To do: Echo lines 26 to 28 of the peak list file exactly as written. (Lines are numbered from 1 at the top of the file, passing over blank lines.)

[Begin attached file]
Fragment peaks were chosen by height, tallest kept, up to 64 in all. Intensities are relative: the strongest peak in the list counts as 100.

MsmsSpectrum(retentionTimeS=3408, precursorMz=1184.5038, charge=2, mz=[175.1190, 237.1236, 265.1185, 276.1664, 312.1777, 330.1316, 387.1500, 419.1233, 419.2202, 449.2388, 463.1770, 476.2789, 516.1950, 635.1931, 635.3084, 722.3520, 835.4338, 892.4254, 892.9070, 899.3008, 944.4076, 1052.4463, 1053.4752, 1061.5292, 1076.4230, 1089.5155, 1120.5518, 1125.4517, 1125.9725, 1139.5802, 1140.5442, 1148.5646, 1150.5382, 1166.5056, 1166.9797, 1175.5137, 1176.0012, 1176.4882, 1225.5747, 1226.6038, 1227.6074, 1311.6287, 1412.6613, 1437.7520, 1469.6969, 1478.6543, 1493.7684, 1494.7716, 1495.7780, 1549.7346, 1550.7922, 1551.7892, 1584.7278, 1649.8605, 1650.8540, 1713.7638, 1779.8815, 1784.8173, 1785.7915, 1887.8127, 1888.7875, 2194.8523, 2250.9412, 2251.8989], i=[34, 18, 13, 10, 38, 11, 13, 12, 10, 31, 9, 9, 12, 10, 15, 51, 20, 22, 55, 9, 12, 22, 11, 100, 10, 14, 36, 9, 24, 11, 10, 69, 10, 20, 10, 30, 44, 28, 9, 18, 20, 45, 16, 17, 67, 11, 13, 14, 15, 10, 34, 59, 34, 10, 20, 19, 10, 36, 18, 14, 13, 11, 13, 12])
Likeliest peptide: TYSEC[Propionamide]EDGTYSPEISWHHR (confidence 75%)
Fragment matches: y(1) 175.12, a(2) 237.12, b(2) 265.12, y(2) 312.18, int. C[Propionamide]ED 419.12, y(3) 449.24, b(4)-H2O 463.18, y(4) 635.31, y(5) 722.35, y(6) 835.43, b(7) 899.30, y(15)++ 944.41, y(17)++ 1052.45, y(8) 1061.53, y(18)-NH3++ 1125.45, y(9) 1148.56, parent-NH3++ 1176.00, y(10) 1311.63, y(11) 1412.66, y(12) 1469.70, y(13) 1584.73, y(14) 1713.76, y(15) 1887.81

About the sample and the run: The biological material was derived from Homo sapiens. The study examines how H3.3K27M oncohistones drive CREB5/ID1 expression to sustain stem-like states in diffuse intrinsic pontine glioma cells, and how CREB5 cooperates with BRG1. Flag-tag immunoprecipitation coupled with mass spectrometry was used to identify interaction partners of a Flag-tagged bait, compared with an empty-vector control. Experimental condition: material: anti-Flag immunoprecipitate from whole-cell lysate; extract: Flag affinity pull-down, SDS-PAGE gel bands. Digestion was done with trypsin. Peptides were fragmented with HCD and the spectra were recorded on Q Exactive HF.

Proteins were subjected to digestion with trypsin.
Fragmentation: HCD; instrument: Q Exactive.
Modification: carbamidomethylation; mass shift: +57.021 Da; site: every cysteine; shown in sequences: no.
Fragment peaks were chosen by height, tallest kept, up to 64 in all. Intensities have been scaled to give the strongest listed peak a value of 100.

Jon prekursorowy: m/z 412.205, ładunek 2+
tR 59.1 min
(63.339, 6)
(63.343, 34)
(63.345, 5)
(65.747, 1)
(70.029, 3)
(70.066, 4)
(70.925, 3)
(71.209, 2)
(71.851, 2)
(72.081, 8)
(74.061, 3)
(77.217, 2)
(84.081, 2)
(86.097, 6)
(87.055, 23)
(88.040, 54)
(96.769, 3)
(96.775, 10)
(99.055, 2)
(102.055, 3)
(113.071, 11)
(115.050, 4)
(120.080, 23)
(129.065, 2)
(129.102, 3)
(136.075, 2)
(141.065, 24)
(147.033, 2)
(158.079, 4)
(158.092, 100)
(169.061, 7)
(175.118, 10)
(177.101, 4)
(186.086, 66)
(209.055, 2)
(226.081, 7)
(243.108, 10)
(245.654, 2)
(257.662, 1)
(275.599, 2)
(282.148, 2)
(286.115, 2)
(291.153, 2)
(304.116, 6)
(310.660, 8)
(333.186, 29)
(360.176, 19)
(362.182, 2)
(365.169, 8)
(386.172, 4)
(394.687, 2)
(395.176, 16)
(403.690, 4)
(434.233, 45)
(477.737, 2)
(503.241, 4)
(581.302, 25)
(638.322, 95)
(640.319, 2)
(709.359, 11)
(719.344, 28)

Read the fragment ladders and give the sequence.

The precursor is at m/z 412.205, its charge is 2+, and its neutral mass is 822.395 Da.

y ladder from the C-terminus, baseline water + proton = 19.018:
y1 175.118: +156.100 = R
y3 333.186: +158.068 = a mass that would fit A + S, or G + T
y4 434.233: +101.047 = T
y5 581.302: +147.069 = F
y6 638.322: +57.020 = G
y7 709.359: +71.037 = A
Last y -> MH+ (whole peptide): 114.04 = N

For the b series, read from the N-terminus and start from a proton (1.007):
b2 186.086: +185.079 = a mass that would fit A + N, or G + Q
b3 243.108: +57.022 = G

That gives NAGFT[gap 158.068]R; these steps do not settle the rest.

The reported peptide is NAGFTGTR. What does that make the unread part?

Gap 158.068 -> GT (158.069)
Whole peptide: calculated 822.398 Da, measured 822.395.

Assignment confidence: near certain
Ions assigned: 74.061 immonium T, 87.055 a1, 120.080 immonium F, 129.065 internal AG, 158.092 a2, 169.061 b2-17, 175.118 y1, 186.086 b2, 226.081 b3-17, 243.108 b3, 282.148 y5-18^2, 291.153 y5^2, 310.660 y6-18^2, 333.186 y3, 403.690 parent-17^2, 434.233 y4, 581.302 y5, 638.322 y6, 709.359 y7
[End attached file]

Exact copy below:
(87.055, 23)
(88.040, 54)
(96.769, 3)